11 Sep 2007  Working Papers

Bond Risk, Bond Return Volatility, and the Term Structure of Interest Rates

Executive Summary — This paper documents the existence of considerable variation over time in the covariance or correlation of Treasury bond returns with stock returns and with consumption growth. There are times in which bonds appear to be safe assets, while at other times they appear to be highly risky assets. The paper finds that time variation in bond risk is systematic and positively related to the level and the slope of the yield curve. These are factors that proxy for inflation and general economic uncertainty, inflation risk, and the risk premium on bonds. Key concepts include:

  • The movement of bond returns together with stock returns (or consumption growth) can change significantly in business cycle frequencies.
  • Bond risk changes over time, and these changes are correlated with time variation in the term structure of nominal interest rates.


Author Abstract

This paper explores time variation in bond risk, as measured by the covariation of bond returns with stock returns and with consumption growth, and in the volatility of bond returns. A robust stylized fact in empirical finance is that the spread between the yield on long-term bonds and short-term bonds forecasts positively future excess returns on bonds at varying horizons, and that the short-term nominal interest rate forecasts positively stock return volatility and exchange rate volatility. This paper presents evidence that movements in both the short-term nominal interest rate and the yield spread are positively related to changes in subsequent realized bond risk and bond return volatility. The yield spread appears to proxy for business conditions, while the short rate appears to proxy for inflation and economic uncertainty. A decomposition of bond betas into a real cash flow risk component, and a discount rate risk component shows that yield spreads have offsetting effects in each component. A widening yield spread is correlated with reduced cash-flow (or inflationary) risk for bonds, but it is also correlated with larger discount rate risk for bonds. The short rate forecasts only the discount rate component of bond beta.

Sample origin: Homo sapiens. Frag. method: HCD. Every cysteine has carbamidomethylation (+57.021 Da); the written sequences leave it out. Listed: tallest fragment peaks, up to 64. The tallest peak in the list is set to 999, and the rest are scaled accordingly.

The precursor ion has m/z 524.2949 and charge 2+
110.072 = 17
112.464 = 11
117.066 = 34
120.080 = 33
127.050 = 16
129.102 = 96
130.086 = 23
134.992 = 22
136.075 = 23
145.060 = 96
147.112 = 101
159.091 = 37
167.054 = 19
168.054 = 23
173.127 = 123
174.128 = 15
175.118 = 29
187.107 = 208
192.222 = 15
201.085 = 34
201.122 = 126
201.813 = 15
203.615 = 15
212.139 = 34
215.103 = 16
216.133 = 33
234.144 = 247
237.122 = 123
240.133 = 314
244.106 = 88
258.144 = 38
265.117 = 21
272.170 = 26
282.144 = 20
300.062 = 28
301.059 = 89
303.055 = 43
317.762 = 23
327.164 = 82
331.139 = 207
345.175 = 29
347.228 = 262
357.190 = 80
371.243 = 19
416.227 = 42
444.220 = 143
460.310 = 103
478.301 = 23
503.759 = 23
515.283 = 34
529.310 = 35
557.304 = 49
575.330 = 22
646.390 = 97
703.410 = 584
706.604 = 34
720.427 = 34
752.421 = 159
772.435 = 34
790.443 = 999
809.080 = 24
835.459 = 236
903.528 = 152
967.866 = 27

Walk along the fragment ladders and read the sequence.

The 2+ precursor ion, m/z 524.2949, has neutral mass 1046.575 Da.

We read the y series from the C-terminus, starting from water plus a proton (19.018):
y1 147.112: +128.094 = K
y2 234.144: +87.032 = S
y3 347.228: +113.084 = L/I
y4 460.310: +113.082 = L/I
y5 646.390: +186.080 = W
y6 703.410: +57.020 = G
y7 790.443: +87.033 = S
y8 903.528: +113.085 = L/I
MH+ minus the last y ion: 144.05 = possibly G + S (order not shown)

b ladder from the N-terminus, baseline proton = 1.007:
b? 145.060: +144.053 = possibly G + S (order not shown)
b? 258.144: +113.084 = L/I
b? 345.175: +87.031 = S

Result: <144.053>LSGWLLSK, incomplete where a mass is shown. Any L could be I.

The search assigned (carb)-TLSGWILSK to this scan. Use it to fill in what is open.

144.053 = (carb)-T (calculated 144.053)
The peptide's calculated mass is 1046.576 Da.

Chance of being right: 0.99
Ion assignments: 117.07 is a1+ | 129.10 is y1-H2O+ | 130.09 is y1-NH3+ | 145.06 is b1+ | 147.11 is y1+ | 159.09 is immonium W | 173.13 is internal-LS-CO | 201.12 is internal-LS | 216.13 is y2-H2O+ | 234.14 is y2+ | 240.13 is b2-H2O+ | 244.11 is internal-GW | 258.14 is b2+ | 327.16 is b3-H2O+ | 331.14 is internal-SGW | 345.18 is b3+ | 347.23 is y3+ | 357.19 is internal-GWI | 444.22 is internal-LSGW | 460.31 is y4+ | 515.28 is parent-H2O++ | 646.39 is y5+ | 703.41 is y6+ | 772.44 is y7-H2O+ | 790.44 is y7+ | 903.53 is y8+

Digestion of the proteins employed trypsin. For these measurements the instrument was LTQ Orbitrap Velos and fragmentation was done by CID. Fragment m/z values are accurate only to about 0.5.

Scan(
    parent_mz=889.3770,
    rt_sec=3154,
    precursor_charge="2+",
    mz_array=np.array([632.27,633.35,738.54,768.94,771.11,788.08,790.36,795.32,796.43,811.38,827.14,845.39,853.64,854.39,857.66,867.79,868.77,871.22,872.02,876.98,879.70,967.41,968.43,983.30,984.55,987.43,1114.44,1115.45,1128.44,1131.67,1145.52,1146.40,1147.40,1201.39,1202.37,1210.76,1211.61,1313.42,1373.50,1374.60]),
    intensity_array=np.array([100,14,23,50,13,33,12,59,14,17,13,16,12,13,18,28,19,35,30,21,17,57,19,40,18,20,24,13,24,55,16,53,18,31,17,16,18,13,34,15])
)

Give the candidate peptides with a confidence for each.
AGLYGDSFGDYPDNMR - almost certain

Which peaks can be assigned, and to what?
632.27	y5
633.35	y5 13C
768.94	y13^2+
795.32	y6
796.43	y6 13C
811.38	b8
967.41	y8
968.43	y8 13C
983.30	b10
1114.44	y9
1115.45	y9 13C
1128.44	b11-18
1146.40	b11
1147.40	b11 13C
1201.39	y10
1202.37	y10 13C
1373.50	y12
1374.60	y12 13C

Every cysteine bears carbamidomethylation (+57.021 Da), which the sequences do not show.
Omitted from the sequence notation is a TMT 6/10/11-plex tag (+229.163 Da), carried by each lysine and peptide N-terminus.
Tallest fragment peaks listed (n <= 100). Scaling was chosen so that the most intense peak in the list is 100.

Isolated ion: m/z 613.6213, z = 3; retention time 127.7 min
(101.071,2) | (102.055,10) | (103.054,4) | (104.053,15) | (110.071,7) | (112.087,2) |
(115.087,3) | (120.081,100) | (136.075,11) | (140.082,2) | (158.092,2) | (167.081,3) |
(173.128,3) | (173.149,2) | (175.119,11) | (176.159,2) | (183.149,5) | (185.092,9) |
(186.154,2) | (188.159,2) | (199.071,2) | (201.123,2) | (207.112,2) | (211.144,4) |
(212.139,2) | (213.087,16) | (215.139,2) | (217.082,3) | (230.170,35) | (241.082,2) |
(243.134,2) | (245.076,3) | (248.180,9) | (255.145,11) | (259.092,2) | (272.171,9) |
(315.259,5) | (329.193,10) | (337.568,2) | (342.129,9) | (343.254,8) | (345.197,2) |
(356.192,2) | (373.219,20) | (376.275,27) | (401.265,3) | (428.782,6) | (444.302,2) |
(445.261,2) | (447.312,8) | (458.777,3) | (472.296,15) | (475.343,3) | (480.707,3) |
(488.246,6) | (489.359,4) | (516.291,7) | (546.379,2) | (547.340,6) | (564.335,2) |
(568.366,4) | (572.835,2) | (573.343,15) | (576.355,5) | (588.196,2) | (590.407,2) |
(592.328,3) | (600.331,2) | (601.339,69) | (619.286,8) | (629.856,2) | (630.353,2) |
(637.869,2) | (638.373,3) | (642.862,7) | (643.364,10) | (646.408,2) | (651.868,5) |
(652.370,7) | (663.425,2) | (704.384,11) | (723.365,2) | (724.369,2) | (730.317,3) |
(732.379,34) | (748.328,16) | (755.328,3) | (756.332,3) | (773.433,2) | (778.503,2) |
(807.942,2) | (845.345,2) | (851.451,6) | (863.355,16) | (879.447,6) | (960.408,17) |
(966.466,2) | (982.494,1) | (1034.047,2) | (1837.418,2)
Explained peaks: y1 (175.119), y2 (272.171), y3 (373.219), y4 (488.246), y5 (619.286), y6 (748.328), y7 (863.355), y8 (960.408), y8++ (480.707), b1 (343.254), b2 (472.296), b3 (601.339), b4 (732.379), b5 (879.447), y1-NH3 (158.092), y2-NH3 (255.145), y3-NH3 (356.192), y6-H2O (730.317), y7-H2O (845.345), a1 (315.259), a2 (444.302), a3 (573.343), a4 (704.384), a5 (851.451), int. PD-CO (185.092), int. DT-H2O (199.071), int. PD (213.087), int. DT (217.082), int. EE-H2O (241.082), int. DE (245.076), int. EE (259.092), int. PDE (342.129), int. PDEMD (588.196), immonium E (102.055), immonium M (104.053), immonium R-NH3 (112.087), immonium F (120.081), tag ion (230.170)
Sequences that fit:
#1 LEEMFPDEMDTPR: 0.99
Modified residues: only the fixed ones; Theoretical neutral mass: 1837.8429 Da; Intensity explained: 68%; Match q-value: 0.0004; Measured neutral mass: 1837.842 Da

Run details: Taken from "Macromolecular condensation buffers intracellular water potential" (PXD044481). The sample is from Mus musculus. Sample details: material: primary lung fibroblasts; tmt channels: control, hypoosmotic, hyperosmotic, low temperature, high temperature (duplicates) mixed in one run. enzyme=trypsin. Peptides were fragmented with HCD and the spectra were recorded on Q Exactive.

Paper Information